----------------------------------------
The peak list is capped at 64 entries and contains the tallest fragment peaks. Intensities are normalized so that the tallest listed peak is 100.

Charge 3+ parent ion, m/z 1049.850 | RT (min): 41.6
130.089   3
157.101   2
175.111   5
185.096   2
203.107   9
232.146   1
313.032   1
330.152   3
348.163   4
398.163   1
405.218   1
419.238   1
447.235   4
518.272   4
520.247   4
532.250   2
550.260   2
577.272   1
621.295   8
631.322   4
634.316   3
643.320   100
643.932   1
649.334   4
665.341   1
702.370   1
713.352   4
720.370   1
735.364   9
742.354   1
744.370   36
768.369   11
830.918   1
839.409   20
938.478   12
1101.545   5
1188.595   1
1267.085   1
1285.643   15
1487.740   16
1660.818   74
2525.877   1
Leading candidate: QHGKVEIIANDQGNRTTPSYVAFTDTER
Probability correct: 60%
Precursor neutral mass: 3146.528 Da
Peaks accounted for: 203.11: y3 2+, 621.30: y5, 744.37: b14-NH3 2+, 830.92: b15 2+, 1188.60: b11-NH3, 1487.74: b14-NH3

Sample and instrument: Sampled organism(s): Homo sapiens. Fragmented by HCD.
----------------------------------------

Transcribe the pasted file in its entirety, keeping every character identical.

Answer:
The peak list is capped at 64 entries and contains the tallest fragment peaks. Intensities are normalized so that the tallest listed peak is 100.

Charge 3+ parent ion, m/z 1049.850 | RT (min): 41.6
130.089   3
157.101   2
175.111   5
185.096   2
203.107   9
232.146   1
313.032   1
330.152   3
348.163   4
398.163   1
405.218   1
419.238   1
447.235   4
518.272   4
520.247   4
532.250   2
550.260   2
577.272   1
621.295   8
631.322   4
634.316   3
643.320   100
643.932   1
649.334   4
665.341   1
702.370   1
713.352   4
720.370   1
735.364   9
742.354   1
744.370   36
768.369   11
830.918   1
839.409   20
938.478   12
1101.545   5
1188.595   1
1267.085   1
1285.643   15
1487.740   16
1660.818   74
2525.877   1
Leading candidate: QHGKVEIIANDQGNRTTPSYVAFTDTER
Probability correct: 60%
Precursor neutral mass: 3146.528 Da
Peaks accounted for: 203.11: y3 2+, 621.30: y5, 744.37: b14-NH3 2+, 830.92: b15 2+, 1188.60: b11-NH3, 1487.74: b14-NH3

Sample and instrument: Sampled organism(s): Homo sapiens. Fragmented by HCD.